Or this beautiful illustration published in Bronwen Meredith’s “Vogue Body and Beauty Book” 1977 entitled The Beauty of Grey Hair, 1920s. The caption reads:

C.R., The Beauty of Grey Hair, 1920s by Gatochy.
‘Thanks to her sophisticated charm, a carefully picked wardrobe and assiduous care the grey haired woman can be charming. Pity the poor deluded woman who weeps over her jet black hair, because she didn’t realize gray hair is much more distinguished. The pot of hair dye did its job — and deprived her of her greatest beauty.’

If only. Pixie Geldof may have flirted with grey at the Elle Style Awards, but until someone persuades Kate Moss to appear at Glastonbury with a prominent grey streak, or Madonna to go au naturel, women will continue to spend a fortune on (self) deception. Or, when they’re broke, simply avoid mirrors.

#5 Avoid buying stuff

In Save cash, White collar denial on October 17, 2009 at 11:29 pm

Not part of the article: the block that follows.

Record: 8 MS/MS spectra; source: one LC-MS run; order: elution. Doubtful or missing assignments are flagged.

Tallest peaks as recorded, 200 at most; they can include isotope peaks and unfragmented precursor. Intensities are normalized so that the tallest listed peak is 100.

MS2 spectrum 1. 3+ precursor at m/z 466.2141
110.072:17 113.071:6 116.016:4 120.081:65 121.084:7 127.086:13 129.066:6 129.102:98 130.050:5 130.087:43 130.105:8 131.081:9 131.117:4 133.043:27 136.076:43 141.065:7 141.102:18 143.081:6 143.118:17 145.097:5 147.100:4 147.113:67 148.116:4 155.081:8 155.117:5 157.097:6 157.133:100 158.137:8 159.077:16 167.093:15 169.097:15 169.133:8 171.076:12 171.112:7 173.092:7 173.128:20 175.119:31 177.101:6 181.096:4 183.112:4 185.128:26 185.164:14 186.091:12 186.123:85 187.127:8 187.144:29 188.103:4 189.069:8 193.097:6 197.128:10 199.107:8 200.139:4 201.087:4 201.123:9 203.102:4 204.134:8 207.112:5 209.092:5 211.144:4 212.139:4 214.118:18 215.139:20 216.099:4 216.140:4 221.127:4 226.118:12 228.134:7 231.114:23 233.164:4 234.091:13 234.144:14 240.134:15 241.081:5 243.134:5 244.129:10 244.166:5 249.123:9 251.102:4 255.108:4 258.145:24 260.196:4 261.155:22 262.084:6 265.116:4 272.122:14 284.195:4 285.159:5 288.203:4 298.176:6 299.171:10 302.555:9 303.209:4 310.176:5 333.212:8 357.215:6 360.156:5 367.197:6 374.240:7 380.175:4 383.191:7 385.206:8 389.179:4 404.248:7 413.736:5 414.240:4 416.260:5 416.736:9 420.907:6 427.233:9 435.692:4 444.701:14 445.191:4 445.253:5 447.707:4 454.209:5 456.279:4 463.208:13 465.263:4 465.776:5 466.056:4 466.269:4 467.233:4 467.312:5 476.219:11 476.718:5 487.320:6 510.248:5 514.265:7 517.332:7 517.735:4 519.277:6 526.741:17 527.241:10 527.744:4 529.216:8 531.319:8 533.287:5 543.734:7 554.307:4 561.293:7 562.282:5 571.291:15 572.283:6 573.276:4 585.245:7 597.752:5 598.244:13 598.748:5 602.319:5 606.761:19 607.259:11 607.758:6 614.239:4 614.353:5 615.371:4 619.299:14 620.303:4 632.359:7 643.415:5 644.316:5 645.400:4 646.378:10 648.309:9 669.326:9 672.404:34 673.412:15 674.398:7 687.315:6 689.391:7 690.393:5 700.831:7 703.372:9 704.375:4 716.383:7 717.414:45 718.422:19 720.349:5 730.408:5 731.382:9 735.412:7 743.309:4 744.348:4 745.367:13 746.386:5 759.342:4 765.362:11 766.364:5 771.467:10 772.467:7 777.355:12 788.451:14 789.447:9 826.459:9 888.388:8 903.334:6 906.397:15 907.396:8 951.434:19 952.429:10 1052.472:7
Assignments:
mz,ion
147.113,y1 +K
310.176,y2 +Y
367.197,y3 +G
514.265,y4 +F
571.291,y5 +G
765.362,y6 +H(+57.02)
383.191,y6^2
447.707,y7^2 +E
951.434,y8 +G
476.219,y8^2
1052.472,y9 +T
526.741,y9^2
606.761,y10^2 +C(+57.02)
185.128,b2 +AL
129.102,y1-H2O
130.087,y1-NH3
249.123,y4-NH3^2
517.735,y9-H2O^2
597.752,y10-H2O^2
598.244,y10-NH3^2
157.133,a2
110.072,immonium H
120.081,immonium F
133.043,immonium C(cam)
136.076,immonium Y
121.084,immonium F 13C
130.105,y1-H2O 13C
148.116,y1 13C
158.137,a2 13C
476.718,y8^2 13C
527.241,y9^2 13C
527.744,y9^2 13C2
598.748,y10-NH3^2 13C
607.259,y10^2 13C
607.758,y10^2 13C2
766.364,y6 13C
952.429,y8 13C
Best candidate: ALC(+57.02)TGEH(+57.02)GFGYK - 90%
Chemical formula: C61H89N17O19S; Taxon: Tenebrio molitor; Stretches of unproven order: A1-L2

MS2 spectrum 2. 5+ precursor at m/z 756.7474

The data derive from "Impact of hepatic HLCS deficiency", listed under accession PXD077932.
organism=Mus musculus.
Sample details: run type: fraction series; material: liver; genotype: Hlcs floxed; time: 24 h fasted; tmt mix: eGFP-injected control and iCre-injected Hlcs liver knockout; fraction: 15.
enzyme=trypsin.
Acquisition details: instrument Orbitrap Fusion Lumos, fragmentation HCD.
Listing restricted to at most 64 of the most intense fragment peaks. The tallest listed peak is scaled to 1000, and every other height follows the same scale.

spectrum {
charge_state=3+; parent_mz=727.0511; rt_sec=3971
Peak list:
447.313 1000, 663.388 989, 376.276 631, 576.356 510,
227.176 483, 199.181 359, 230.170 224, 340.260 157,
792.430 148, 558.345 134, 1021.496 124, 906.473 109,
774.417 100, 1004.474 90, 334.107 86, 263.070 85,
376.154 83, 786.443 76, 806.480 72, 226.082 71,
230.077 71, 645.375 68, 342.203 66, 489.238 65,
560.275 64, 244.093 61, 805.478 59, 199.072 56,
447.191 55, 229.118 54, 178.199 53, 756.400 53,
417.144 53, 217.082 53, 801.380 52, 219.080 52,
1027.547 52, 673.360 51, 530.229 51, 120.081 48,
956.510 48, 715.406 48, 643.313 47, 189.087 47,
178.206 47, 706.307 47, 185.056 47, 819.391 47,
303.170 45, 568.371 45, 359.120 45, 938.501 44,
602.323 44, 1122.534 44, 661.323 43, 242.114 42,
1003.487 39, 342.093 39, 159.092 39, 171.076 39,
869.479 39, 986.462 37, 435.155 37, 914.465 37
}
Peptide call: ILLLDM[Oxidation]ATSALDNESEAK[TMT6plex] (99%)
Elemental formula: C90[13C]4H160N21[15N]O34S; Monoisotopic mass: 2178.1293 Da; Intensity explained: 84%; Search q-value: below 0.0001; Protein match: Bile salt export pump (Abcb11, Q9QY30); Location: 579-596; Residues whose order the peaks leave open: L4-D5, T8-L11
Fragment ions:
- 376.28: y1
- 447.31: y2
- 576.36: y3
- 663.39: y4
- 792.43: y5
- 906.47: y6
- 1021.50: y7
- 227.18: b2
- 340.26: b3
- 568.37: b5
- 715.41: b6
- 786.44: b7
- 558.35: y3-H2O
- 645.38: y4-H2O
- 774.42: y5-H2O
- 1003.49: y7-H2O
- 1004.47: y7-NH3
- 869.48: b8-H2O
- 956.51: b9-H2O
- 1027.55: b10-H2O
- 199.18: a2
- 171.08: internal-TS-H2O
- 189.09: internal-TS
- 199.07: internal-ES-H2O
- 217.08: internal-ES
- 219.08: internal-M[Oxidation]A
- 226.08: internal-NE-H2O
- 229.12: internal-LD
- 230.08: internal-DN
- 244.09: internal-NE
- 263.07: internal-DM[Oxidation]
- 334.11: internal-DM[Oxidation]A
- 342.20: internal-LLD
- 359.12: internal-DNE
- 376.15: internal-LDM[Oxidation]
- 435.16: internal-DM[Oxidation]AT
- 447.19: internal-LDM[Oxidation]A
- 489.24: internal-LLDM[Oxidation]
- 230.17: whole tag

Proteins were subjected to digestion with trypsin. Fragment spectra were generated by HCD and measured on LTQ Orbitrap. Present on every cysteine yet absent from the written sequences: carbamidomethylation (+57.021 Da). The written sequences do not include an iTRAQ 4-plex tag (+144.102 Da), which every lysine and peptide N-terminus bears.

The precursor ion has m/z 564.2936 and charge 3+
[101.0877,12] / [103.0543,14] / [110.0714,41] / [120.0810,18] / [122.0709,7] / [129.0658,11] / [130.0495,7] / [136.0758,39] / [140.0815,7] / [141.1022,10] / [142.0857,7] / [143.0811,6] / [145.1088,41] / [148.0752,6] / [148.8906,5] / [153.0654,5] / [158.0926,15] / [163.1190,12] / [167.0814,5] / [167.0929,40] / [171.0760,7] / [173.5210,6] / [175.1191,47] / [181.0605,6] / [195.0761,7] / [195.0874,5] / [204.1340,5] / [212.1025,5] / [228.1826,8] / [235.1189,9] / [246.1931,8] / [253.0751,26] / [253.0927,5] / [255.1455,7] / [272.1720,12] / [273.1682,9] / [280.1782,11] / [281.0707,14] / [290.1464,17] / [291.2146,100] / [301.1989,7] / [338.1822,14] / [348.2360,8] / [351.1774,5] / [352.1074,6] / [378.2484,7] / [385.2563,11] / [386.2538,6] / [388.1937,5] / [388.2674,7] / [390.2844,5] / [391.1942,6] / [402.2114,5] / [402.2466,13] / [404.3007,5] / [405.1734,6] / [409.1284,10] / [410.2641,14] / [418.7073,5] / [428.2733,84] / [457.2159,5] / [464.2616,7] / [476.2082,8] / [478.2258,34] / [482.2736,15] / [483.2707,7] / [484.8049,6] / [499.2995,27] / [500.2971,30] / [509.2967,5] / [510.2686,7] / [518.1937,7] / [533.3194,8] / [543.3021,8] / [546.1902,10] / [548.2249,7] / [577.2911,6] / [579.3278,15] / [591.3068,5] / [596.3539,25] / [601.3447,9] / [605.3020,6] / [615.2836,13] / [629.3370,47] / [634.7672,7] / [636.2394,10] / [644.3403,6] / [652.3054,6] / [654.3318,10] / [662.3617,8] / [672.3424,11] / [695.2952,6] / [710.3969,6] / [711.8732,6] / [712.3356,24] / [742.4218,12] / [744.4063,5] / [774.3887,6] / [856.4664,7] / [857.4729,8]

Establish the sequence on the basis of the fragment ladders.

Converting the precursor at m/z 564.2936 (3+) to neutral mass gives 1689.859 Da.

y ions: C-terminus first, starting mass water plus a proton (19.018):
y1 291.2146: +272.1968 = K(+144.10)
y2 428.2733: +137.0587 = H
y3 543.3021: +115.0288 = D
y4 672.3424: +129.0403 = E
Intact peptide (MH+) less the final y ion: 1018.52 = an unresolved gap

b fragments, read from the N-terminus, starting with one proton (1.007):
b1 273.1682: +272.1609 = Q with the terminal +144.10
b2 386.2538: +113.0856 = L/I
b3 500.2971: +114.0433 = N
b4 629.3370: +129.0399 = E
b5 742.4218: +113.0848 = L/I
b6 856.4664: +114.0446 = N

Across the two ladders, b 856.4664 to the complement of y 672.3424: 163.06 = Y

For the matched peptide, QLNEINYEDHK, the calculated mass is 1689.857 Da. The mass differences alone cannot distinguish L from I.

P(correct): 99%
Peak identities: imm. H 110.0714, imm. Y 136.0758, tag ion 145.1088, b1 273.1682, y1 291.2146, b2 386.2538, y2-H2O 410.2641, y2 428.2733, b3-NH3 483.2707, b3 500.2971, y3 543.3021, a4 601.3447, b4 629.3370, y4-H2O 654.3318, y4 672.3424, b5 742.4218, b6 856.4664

This week, I’ve avoided buying: Read the rest of this entry »

#4 Downshift your supermarket

In Food & Drink, Save cash on October 17, 2009 at 11:11 pm

It’s what everyone’s doing these days. Read the rest of this entry »

#3 Avoid paying tax

In Homeworking on October 13, 2009 at 4:52 pm

Of course, if you aren’t earning any money, there’s nothing to pay tax on. Indeed, they might end up paying you. More likely, you’ll find yourself in that time-warp scenario where you end up paying back money they gave you one year when you were poor because the next year, you weren’t, even though the year after, when they actually ask you to pay, you’re poor again. It’s why I haven’t re-registered for the Working Families Tax Credit – they’re just waiting to catch you out.

Perhaps you actually listened to your accountant when they told you to put aside a certain percentage of everything you’ve earnt each time you earnt it so that you could not only be sure of having the funds to pay your tax but, in more buoyant times, might even have earnt some interest on the savings account, thus financing a nice little holiday at the end of it as a reward for being one of the most anal people on the planet.